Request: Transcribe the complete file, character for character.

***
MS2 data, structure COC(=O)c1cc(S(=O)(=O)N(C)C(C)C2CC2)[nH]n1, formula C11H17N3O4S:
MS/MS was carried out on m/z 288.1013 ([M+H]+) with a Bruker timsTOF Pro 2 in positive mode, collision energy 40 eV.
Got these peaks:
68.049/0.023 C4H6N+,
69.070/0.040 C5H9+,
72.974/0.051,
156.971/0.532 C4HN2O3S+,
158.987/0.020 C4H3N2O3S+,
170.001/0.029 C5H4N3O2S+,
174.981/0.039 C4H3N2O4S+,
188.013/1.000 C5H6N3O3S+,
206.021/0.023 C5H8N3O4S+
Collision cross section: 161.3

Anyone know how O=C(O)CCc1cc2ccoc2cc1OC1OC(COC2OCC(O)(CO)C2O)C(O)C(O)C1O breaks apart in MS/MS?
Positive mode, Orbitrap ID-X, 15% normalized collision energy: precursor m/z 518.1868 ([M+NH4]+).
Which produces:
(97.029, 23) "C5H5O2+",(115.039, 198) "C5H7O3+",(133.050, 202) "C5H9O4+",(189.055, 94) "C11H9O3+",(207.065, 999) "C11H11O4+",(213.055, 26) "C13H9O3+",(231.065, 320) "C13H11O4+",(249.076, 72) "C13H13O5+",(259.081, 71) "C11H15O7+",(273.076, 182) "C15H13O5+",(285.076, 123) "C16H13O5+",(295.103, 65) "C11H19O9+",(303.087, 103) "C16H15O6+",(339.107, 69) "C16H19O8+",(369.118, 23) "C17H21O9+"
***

MS2 data, structure COC(=O)c1cc(S(=O)(=O)N(C)C(C)C2CC2)[nH]n1, formula C11H17N3O4S:
MS/MS was carried out on m/z 288.1013 ([M+H]+) with a Bruker timsTOF Pro 2 in positive mode, collision energy 40 eV.
Got these peaks:
68.049/0.023 C4H6N+,
69.070/0.040 C5H9+,
72.974/0.051,
156.971/0.532 C4HN2O3S+,
158.987/0.020 C4H3N2O3S+,
170.001/0.029 C5H4N3O2S+,
174.981/0.039 C4H3N2O4S+,
188.013/1.000 C5H6N3O3S+,
206.021/0.023 C5H8N3O4S+
Collision cross section: 161.3

Anyone know how O=C(O)CCc1cc2ccoc2cc1OC1OC(COC2OCC(O)(CO)C2O)C(O)C(O)C1O breaks apart in MS/MS?
Positive mode, Orbitrap ID-X, 15% normalized collision energy: precursor m/z 518.1868 ([M+NH4]+).
Which produces:
(97.029, 23) "C5H5O2+",(115.039, 198) "C5H7O3+",(133.050, 202) "C5H9O4+",(189.055, 94) "C11H9O3+",(207.065, 999) "C11H11O4+",(213.055, 26) "C13H9O3+",(231.065, 320) "C13H11O4+",(249.076, 72) "C13H13O5+",(259.081, 71) "C11H15O7+",(273.076, 182) "C15H13O5+",(285.076, 123) "C16H13O5+",(295.103, 65) "C11H19O9+",(303.087, 103) "C16H15O6+",(339.107, 69) "C16H19O8+",(369.118, 23) "C17H21O9+"